3. Parity of seed document samples. Although you do not need anything approaching the perfect parity of responsive and non-responsive documents, it can be challenging to use 10x the number of non-responsive versus responsive documents. This kind of disparity can distort the TAR model. It can also exacerbate either of the above issues, number, or type of seed documents.

Issue 3: How is performance measured? People throw around common TAR metrics like recall and precision without clarifying what they are referring to. You should always be able to tell what population of documents these statistics relate to. Also, don’t skip over precision. People often throw out recall as sufficient, but precision can provide important insight into the quality of model training as well.

By starting with these three areas, you should be able to flag some of the more common issues in TAR processes and either avoid them or ask for them to be remedied. To discuss this topic more, please reach out to me at

About the Author
Debora Motyka Jones, Esq.

Senior Advisor, Market Engagement and Operations

Debora has been with Lighthouse since 2009 and has made a significant impact on the company’s growth and business strategy during her tenure. With a background in litigation from practicing at law firms in both Washington D.C and Washington State, her expertise and deep understanding of complex ediscovery matters enabled her to create a resonating brand and architect the innovative products and services that keep Lighthouse at the forefront of the ediscovery market. She led the execution and implementation of the company’s rebranding in 2012 and developed the marketing department from the ground up. In addition, she has been instrumental in spearheading the company’s strategic technology partnerships, driving the formation of Lighthouse’s product strategy, and the evolution of Lighthouse’s SmartSeries. She also instituted and continues to maintain a client advisory board to ensure strong alignment with market demands. Finally, in 2015, Debora lead the company’s expansion to the eastern seaboard by managing the development the New York office and team, as well as expanding upon the company’s current set of services and clientele.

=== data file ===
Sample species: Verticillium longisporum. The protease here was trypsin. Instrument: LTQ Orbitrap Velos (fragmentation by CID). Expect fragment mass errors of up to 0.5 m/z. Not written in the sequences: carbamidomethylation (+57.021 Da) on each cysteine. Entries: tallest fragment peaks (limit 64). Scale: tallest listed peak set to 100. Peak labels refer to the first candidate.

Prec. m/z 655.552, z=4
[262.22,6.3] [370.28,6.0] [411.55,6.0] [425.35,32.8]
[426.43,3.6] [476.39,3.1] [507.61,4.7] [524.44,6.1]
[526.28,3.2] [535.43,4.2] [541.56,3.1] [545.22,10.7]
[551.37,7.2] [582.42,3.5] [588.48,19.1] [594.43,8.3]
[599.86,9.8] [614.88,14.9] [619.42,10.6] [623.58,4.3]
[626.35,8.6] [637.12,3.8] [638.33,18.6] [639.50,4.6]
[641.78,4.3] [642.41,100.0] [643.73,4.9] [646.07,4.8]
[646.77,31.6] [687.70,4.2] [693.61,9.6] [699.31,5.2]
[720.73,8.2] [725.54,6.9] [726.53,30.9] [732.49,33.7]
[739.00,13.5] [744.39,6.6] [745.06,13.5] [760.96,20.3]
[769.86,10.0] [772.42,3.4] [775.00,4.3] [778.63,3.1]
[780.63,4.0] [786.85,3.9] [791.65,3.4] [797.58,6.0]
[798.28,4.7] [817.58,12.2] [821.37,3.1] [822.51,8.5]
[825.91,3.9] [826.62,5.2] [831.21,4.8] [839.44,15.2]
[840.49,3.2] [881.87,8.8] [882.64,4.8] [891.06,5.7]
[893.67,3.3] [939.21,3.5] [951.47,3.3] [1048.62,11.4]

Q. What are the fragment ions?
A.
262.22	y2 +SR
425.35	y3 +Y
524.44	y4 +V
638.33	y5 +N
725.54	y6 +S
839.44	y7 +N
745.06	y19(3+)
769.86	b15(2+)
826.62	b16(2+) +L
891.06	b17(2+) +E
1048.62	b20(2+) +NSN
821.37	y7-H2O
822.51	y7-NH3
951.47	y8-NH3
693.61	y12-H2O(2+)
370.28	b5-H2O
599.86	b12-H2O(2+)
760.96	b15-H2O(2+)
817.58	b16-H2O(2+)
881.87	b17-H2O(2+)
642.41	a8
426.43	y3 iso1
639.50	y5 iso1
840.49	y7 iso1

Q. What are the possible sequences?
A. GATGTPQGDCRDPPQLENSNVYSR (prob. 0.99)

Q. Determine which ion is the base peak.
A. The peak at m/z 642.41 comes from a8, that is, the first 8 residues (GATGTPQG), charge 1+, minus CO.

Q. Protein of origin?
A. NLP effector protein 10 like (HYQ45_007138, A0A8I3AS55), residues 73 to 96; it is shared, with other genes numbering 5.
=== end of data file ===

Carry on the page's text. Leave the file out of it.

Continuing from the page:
Prior to joining Lighthouse, Debora was a Complex Commercial Litigation Associate at Weil, Gotshal & Manges LLP in Washington, D.C. where she worked on matters such as the WorldCom and Enron bankruptcies. Her practice also included multi-million-dollar commercial and securities litigation, and internal investigations. While at Weil, Debora was recognized three times for her dedication to pro bono service. Debora also practiced as a litigation Associate at McNaul Ebel Nawrot & Helgren PLLC. Her practice included commercial, employment, and securities litigation, as well as legal malpractice defense.

Debora received a B.A. in Psychology from the University of Washington where she graduated magna cum laude. She received her law degree from The George Washington University Law School in Washington, D.C. She is admitted to practice law in New York State, the District of Columbia (inactive membership), and Washington State. Debora is Level II Pragmatic Marketing Certified. Debora is actively involved in the legal community as the former Director of Women in eDiscovery, as a mentor with Mother Attorneys Mentoring Association of Seattle, as an Advisory Board Member for the Organization of Legal Professionals, as the former Chair of the Association of Corporate Counsel (ACC)'s New to In-House Committee, and as a former board member of the Washington Women Lawyers (WWL). Debora was also recognized for her contribution to the ACC and was named 2012 WWL Board Member of the Year. Debora is a frequent speaker on eDiscovery strategy, a former instructor for the Organization of Legal Professionals, and a regular Lighthouse blog contributor.